Code Section 409A Background
Subject to certain exceptions, Code Section 409A applies to all nonqualified arrangements (including individual agreements) that provide for a deferral of compensation. Generally, Code Section 409A applies to amounts deferred after December 31, 2004 (and amounts deferred prior to that date under an arrangement that is “materially modified”).
While the Code Section 409A rules are complex, and provide for many exceptions, they generally require that the time and form of distribution of deferred compensation be established in the year prior to the year in which the relevant services are performed, and, once such time and form of payment have been established, prohibit the acceleration of payment (referred to as the “anti-acceleration rule”). Violations of Code Section 409A trigger adverse tax consequences for the service provider, including the immediate taxation of the service provider’s vested accrued benefit (even if those benefits have not yet been distributed to him or her) and the imposition of a 20 percent additional income tax as well as interest.
Code Sections 409A and 457A may both apply to amounts deferred under the same arrangement.
Code Section 409A Issue For Grandfathered Amounts
Under Code Section 457A, a service provider entitled to receive a Grandfathered Amount in a year later than the Grandfather Sunset Year will nevertheless be taxed on such amount in the Grandfather Sunset Year, regardless of the fact that payment will not be made until a later taxable year. In such a circumstance, the service provider may prefer that payment coincide with the tax year in which the individual must include such amount in his or her income. However, accelerating the payment of a Grandfathered Amount to the Grandfather Sunset Year could be a violation of Code Section 409A’s antiacceleration rules triggering the 20 percent additional income tax and interest imposed by Code Section 409A. In addition, if the deferred compensation is grandfathered from the requirements of Code Section 409A (on account of being earned and vested prior to 2005), the acceleration may constitute a material modification, causing such amounts to become subject to Code Section 409A.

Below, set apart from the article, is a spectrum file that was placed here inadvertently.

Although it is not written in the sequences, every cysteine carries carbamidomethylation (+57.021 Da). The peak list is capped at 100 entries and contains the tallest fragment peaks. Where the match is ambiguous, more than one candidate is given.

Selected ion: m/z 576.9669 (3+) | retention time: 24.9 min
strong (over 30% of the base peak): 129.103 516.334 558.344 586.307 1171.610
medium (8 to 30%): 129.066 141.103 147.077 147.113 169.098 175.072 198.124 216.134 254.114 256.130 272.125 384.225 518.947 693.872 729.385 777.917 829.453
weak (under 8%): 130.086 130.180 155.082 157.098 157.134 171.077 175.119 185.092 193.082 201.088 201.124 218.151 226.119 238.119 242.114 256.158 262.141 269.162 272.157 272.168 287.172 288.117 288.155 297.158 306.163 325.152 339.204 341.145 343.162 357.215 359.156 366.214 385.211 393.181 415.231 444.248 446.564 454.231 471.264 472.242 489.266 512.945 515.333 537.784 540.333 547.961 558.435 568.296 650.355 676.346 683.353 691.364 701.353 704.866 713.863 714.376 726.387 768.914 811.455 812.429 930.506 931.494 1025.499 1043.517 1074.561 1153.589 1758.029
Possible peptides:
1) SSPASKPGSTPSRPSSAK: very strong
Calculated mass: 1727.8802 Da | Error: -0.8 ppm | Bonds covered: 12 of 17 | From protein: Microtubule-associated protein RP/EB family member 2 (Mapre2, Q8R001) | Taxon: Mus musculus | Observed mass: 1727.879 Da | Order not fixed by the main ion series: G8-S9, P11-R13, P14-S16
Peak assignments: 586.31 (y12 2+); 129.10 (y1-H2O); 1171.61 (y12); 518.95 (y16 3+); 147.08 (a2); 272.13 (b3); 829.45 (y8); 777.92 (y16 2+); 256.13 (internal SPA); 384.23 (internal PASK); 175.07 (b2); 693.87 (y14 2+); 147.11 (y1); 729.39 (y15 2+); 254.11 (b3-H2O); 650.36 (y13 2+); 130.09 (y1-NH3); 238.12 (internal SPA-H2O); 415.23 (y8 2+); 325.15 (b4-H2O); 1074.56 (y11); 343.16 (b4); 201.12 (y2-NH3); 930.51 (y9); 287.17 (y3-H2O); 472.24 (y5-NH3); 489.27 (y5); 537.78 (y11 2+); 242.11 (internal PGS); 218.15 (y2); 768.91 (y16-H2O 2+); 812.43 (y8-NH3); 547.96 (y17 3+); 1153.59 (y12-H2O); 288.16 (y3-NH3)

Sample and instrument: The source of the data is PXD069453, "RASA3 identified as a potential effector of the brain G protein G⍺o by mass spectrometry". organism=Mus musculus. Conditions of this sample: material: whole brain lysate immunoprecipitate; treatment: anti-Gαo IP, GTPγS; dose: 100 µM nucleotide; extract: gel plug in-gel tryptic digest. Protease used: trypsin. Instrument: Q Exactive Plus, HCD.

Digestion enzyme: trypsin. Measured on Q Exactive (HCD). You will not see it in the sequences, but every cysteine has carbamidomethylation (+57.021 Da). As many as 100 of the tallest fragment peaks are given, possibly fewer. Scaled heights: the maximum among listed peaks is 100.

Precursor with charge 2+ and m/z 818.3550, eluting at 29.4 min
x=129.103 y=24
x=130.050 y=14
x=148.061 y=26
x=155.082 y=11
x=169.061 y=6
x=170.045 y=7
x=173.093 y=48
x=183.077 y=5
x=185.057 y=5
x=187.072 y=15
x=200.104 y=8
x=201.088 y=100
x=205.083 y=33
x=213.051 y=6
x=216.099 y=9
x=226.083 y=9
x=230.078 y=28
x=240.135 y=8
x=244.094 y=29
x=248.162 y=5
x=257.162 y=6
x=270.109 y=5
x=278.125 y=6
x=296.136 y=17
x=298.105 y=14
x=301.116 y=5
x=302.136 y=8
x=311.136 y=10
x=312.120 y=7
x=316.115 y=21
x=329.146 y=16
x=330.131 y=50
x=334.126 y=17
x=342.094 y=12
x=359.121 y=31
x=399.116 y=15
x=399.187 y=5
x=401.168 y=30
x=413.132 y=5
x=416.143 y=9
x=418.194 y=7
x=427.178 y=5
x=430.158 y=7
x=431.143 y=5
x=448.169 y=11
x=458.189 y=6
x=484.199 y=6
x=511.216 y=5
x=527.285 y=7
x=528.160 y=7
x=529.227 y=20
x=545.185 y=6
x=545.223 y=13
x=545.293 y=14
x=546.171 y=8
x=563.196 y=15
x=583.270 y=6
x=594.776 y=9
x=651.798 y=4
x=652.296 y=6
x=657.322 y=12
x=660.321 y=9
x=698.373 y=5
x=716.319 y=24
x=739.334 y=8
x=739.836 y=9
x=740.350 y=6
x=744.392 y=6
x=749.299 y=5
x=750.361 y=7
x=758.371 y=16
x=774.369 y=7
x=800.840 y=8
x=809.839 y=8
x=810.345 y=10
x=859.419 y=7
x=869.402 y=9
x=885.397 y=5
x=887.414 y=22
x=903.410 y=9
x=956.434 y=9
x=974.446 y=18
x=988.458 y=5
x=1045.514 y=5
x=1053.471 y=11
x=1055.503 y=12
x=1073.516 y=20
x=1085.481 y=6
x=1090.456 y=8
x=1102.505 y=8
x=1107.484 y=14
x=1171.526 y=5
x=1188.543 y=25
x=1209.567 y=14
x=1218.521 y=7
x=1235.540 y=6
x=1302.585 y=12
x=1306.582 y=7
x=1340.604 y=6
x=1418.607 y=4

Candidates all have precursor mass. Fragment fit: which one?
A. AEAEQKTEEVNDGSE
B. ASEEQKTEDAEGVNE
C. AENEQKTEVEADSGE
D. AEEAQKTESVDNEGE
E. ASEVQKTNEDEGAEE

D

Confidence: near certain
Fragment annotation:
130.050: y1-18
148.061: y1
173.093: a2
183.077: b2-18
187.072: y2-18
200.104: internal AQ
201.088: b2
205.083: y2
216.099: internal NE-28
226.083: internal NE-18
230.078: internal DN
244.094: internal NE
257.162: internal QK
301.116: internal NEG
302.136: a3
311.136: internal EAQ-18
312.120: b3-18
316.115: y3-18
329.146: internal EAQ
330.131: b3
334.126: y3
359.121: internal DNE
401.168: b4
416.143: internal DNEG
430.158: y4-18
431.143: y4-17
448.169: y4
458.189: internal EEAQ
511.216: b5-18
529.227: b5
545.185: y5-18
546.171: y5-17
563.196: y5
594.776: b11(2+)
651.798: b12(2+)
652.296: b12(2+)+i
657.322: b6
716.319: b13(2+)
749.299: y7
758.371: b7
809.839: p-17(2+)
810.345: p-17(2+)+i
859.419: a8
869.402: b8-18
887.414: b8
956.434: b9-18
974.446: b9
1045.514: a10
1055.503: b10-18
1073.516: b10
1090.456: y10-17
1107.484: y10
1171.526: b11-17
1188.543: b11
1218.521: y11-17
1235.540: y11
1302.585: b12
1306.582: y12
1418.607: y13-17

Example: A service provider (who is a US taxpayer) elects in 2006 to defer compensation earned for services performed in 2007 and that otherwise would have been paid in 2007 (the “Deferred Amount”). The service provider elects to have the Deferred Amount paid in a lump sum on January 1, 2025. The Deferred Amount is always fully vested. The Deferred Amount is deferred pursuant to a nonqualified arrangement maintained by a nonqualified entity. Thus, the Deferred Amount would be subject to Code Section 409A and would be a Grandfathered Amount under Code Section 457A. As described above, under Code Section 457A the Deferred Amount would be taxable to the service provider in 2017 (assuming the tax year for the service provider is a calendar year). However, pursuant to the terms of the plan, the service provider is not entitled to receive payment of such amount until 2025. Early payment of the Deferred Amount in 2017 when it becomes taxable would (absent the relief described below) violate Code Section 409A’s anti-acceleration rules.